This year, we tallied 5502 individuals of 134 species, just off last year’s 5877 individuals of 136 species.  It was a lovely day with temperatures of 52 to 75 degrees, partly cloudy skies and light winds.  Thirteen teams cover different parts of the county and each count territory has its own unique characteristics, thus its own opportunities for exciting birds.  Here are some of the highlights of the day. (Records are for 1992 – 2014)

Salem Lake is the best habitat for aquatic birds and its team found several waterfowl not seen elsewhere on this day. A Pied-billed Grebe, Ruddy Duck and two Ring-billed Ducks were among a few typical winter residents that have usually headed north by this date.

Cynthia Donaldson’s team covers the northern part of the county, including the landfill. Not the kind of place most people would expect to attract birds, its expanse of grassland often hosts some interesting birds. This year, they included a Northern Harrier and 8 Grasshopper Sparrows.  They were excited to find a male Wilson’s Warbler in the wooded edge of the landfill when scouting the day before the count.  The bird cooperated by showing up again on count day.

Wilson's Warbler at Hanes Mill Road landfill.  Photo by David Disher.

Wilson’s Warbler at Hanes Mill Road landfill. Photo by David Disher.

Reynolda Gardens had the most notable sighting of the count – an Olive-sided Flycatcher. This birds is fairly regular at Lake Katharine during both spring and fall migration, but this was the first ever on our spring survey.

Olive-sided Flycatcher at Reynolda Gardens.  Photo by Nathan Gatto.

Olive-sided Flycatcher at Reynolda Gardens. Photo by Nathan Gatto.

A Bald Eagle in its fourth-year was seen at Tanglewood Park. The estimated age of the bird is based on plumage. This one had a completely white head, but its underparts were mottled, not the solid brown of an adult, and its tail was not pure white. This was only the second eagle for a spring count, following last year’s first sighting.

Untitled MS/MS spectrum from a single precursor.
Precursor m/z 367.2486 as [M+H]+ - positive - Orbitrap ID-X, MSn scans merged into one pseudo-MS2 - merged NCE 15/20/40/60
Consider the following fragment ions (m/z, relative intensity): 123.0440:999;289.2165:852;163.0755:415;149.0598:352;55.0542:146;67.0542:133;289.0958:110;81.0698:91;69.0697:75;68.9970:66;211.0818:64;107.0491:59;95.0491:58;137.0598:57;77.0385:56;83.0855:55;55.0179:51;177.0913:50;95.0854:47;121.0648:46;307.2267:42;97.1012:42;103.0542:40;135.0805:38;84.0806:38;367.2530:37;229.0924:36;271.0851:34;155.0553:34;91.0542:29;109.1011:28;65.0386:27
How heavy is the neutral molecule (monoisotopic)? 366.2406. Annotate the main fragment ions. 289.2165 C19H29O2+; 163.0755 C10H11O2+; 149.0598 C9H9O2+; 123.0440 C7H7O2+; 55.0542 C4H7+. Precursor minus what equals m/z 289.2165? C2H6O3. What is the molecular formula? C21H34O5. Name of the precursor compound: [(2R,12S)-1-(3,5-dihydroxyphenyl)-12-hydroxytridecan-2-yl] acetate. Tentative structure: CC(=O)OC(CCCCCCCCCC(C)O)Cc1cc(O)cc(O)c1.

Two Rusty Blackbirds seen by the Bethabara team were the first on a spring survey since 2008.

Barred Owl numbers have grown slowly but steadily in recent years. We have averaged 2-3 per count for 20 years, but found 10 of them this year, with one or more on 6 of the 13 areas surveyed.

Several species were found in significantly higher than average numbers. The following numbers represent this year vs the 20 year average:

Double-crested Cormorants 58 vs 11
Turkey Vultures 115 vs 36
Black Vultures 52 vs 6
Red-eyed Vireos 105 vs 67
White-eyed Vireos 21 vs 7
Blue-gray Gnatcatchers 105 vs 41
American Robins 669 vs 444
Gray Catbirds 94 vs 57
Ovenbirds 23 vs 9

White-eyed Vireo observed on count day. Photo by Nathan Gatto.

White-eyed Vireo observed on count day. Photo by Nathan Gatto.

Much lower than average numbers of Chimney Swifts and Cedar Waxwings were found this year. Swifts numbered 58 whereas they average 196.  Just 89 waxings were counted in contrast to the yearly average of 228.

Warblers were well represented with 28 species, including Blue-winged, Kentucky and Wilson’s.

Eleven count week species included a pair of Dickcissels that stayed around for over a week.

Dickcissel at Research Parkway.  Photo by Nathan Gatto.

Dickcissel at Research Parkway. Photo by Nathan Gatto.

Many thanks to all the participants:

Mary Franklin Blackburn, Kim Brand, Becky Clark, Nita Colvin, Mike Conway, Phil Crisp, Carol Cunningham, Larry Davis, Linda Davis, Phil Dickinson, David Disher, Susan Disher, Cynthia Donaldson, Kerry Eckhardt, Susan Fulton, Nathan Gatto, Carol Gearhart, Bill Gifford, Elnora Gore, John Haire, Sven Halling, Bill Hammond, Elaine Hammond, John Hammond, Susan Hammond, Marbry Hopkins, Royce Hough, Norma-May Isakow, Bill Jackson, Camille Jones, Jim Martin, Craig McCleary, Laura McGowen, Theresa McGowen, Tom McKay, Ron Morris, Ann Newsome, Meline Price, Jeremy Reiskind, Rob Rogers, Shelley Rutkin, Gene Schepker, Miles Silman, Ann Stupka, Bill Sugg, Chuck Thompson, Cindy Thompson, Maulik Trivedi, Gray Tuttle.

 

Read Full Post »